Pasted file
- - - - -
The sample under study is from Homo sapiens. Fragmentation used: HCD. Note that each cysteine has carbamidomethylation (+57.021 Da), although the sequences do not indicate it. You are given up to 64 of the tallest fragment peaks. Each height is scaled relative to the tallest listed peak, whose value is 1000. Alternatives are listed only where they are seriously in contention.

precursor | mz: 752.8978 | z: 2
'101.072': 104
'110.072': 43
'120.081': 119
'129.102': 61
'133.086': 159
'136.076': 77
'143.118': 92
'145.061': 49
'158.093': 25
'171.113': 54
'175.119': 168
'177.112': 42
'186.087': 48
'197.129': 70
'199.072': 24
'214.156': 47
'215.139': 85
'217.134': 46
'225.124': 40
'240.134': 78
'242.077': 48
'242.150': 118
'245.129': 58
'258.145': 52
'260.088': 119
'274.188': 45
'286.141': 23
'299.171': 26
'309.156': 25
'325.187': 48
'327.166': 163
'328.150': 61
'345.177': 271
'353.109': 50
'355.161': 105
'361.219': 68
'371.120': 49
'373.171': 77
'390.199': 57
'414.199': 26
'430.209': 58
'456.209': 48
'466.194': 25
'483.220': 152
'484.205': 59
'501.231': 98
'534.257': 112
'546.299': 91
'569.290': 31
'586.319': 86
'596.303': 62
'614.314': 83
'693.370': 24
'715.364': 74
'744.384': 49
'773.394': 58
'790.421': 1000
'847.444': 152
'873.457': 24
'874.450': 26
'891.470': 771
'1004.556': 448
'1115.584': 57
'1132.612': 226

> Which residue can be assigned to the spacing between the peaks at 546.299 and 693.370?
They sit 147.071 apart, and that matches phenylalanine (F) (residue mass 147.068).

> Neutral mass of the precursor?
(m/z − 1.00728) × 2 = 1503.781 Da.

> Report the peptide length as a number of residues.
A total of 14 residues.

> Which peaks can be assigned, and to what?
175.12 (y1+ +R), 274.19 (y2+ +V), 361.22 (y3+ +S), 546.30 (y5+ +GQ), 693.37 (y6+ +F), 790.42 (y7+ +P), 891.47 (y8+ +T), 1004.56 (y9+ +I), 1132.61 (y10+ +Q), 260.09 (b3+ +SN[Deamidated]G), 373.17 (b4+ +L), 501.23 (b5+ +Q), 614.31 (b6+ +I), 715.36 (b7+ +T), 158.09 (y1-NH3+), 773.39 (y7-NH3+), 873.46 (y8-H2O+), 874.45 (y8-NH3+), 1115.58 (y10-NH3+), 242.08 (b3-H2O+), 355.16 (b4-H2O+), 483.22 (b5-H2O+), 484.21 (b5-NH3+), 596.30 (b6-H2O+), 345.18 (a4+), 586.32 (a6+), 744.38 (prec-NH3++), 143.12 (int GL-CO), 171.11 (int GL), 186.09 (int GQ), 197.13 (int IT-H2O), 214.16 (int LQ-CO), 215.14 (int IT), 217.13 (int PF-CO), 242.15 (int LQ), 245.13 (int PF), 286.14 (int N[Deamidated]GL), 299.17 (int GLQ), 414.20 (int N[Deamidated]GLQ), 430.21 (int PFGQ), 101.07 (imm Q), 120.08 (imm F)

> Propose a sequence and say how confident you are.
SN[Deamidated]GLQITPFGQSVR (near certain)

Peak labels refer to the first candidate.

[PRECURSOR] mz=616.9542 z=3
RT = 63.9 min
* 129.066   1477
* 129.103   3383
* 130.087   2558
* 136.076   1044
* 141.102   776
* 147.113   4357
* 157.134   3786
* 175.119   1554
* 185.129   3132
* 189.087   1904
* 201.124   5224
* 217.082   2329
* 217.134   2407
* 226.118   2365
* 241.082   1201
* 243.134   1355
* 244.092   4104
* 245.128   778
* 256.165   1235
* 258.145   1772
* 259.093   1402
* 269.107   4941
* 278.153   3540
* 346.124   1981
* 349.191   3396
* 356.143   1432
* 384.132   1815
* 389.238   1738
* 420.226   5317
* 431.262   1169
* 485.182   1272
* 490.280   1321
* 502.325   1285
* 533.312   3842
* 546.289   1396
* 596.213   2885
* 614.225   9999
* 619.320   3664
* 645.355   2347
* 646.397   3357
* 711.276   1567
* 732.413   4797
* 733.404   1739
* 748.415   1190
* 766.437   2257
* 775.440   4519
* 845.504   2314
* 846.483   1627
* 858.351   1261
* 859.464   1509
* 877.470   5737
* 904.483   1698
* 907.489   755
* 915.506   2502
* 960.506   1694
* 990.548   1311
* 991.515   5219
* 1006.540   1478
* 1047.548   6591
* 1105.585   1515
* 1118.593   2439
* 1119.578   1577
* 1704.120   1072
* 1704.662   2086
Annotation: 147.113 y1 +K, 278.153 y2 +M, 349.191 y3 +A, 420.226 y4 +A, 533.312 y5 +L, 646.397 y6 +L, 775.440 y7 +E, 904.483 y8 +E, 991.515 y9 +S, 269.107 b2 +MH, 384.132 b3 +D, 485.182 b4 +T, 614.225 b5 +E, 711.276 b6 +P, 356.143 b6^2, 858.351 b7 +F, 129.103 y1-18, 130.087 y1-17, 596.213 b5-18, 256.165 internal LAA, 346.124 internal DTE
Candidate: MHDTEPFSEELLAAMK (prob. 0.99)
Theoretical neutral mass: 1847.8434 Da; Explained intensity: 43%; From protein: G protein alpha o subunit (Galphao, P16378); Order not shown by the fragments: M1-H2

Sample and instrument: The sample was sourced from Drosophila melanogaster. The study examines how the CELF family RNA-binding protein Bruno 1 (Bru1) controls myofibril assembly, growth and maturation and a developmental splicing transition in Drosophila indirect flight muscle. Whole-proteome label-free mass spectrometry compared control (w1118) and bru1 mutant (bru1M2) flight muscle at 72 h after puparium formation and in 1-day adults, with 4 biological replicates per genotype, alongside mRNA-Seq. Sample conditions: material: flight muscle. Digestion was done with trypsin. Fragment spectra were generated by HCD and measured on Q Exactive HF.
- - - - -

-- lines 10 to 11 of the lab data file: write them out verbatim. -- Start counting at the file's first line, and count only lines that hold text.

'145.061': 49
'158.093': 25